Creative Thinking Can Help Inspire Healthy Living Print
If you are looking for inspiration to get healthier, you often don’t have to look very far.
A few weeks ago, my son and I were walking in our neighbourhood on a Sunday morning when we met a gentleman in his mid-70s by the name of Bob Webster. Dressed in a suit, tie and polished dress shoes, Bob was happily on his way to church by bike. What struck me and made me smile was that this wasn’t just any bike; it was an arm-powered bike that was also towing a wheelchair.
I had to run to catch up to Bob who, evidently, could cruise at good speeds on his bike. We chatted a while and he smiled and said you need to do what you need to do. I learned that Bob had limited ability to walk and, despite suggestions by others who thought it was time for him to get a motorized wheelchair, he resisted. He liked that he had a mode of transportation that would allow him to keep up his fitness. I was inspired and grateful for the reminder that the key to good health is creative thinking.
Regardless of who you are, you don’t need a revolutionary extreme lifestyle makeover. You need real solutions that fit your lifestyle and some creative thinking. There are many two-for-one strategies that improve your nutrition or fitness while also helping you with some other part of your life.
Improve health while doing something else
Get active and finish a task
Think about the unintentional ways you can build fitness. Need to pick up milk? Walk or bike with a backpack to the store with your family instead of driving. At work, suggest a walking meeting instead of sitting. Take a walk while your son or daughter is at a sport or music practice. Make some of your phone calls on your cell while walking in the park.
Cook and teach kids a fun activity
Kids are naturally interested in food, cooking and baking. It might mean cooking takes a little bit longer but the benefit is that you have spent quality time with your kids, improved your family’s health and taught your children some valuable skills. Let them help make French toast or pancakes. Bake a double batch of healthy muffins for the freezer for fast breakfast or snack options. Make a hearty soup or stew where they stir and dump ingredients.
Who you hang out with on your free time can affect your health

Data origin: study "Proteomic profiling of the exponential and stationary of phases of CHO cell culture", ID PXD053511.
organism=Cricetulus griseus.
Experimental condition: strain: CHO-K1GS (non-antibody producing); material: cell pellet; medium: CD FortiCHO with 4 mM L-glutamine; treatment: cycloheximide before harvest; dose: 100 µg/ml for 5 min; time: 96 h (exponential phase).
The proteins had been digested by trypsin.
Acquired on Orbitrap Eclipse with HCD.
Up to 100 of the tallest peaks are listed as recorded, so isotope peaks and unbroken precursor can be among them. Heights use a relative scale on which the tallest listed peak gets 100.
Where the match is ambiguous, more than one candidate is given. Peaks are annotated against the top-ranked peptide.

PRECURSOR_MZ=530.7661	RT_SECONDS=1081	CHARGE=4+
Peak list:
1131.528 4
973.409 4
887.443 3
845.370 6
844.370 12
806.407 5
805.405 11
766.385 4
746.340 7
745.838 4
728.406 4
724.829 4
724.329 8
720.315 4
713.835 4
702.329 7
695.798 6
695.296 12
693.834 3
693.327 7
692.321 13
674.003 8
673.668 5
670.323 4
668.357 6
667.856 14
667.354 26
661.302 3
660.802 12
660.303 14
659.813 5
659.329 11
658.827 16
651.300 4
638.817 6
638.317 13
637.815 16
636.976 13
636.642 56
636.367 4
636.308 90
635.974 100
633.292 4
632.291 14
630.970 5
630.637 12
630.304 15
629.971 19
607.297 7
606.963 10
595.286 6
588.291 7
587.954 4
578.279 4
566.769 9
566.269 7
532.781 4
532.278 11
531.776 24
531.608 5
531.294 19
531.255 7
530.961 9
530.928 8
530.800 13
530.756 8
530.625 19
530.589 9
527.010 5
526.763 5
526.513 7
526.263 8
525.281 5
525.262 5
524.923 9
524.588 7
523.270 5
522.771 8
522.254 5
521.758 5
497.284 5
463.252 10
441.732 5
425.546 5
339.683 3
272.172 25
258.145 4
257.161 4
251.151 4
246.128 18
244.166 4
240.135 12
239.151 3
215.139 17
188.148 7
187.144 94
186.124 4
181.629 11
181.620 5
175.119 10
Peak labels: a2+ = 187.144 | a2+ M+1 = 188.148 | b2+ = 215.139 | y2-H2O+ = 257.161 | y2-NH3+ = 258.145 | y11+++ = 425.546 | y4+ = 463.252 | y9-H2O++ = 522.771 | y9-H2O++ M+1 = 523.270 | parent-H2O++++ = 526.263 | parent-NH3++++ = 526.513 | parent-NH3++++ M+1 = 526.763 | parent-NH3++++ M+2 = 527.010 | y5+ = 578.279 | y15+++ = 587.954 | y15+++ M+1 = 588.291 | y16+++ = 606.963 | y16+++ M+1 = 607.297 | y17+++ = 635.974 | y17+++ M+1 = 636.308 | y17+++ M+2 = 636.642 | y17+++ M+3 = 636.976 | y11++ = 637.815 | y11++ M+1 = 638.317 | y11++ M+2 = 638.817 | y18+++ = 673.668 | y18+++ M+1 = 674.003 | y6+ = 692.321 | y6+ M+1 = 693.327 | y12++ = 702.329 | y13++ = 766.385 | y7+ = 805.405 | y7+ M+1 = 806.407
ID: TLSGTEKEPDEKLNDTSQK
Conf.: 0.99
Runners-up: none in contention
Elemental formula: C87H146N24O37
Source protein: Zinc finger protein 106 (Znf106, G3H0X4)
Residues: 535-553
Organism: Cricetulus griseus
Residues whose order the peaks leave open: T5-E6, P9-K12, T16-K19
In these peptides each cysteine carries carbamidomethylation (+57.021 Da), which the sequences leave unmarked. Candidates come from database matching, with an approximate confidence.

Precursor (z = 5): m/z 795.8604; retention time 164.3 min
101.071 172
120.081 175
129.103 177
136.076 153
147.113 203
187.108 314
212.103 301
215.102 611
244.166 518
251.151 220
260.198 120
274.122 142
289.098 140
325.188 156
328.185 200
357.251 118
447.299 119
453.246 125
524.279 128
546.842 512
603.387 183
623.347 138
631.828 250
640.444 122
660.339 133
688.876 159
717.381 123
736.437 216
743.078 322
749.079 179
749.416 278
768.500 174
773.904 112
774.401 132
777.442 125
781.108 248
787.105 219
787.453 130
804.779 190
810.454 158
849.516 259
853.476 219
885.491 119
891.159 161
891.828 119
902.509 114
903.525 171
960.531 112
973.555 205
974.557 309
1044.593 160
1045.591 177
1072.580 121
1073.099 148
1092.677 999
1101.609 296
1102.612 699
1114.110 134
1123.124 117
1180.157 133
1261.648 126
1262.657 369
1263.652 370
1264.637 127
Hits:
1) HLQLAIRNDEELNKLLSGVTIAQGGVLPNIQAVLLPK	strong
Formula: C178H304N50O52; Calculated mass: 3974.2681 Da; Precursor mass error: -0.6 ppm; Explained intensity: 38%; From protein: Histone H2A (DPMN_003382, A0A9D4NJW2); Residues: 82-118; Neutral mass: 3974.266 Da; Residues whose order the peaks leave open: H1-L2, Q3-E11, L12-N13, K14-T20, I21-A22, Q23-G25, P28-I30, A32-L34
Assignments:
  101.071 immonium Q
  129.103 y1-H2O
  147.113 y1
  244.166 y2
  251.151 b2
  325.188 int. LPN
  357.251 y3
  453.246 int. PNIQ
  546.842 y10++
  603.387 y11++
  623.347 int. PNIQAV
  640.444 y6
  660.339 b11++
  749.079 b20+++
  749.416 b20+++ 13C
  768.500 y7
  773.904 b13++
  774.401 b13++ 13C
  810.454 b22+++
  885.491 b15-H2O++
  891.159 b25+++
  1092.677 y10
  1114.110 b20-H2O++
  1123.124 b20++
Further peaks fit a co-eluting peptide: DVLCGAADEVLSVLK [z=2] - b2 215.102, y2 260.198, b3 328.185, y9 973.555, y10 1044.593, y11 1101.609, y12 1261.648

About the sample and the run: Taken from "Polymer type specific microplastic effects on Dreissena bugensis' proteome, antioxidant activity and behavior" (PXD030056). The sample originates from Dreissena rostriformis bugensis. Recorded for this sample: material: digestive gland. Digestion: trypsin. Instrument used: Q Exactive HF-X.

When you suggest healthy social activities to your friends and family, you might be surprised at the positive response. Planning on meeting a friend for coffee? Grab the coffee and head out for a stroll. Meet family friends at the pool, zoo, park or other location that involves fun and fitness all at once. Plan a tapas party with friends and make the theme healthy appetizers. Have a soup-making party with a couple of friends over wine and good conversation. This involves each person coming prepared with one large pot, one healthy recipe and ingredients for a big batch soup that can be frozen in zipper bags for each person to take home. Cook three healthy family meals that can go into the freezer once per month with a friend.
Cook extra and avoid boring leftovers
One of my favourite time-saving tips for meal planning during the week is to use what is called “planned extras.” Planned extras involve cooking double of something today to go into a new meal later. For example cook double the amount of rice or quinoa you need today and put this in the freezer for a fast addition to a meal later. Cook a double batch of meat, seafood or tofu stir-fry today (half teriyaki style and half spicy peanut Thai style) and serve the first stir-fry over rice or noodles and the leftovers the next night in a wrap. Grill zucchini, red peppers and portabella mushrooms and serve as a side dish tonight with grilled chicken and potatoes and use the leftovers for a quesadilla or pizza tomorrow. Cook a large amount of ground beef, bison or poultry and freeze pre-cooked in bags or containers to add into a tomato sauce, chili or tacos on a busy night.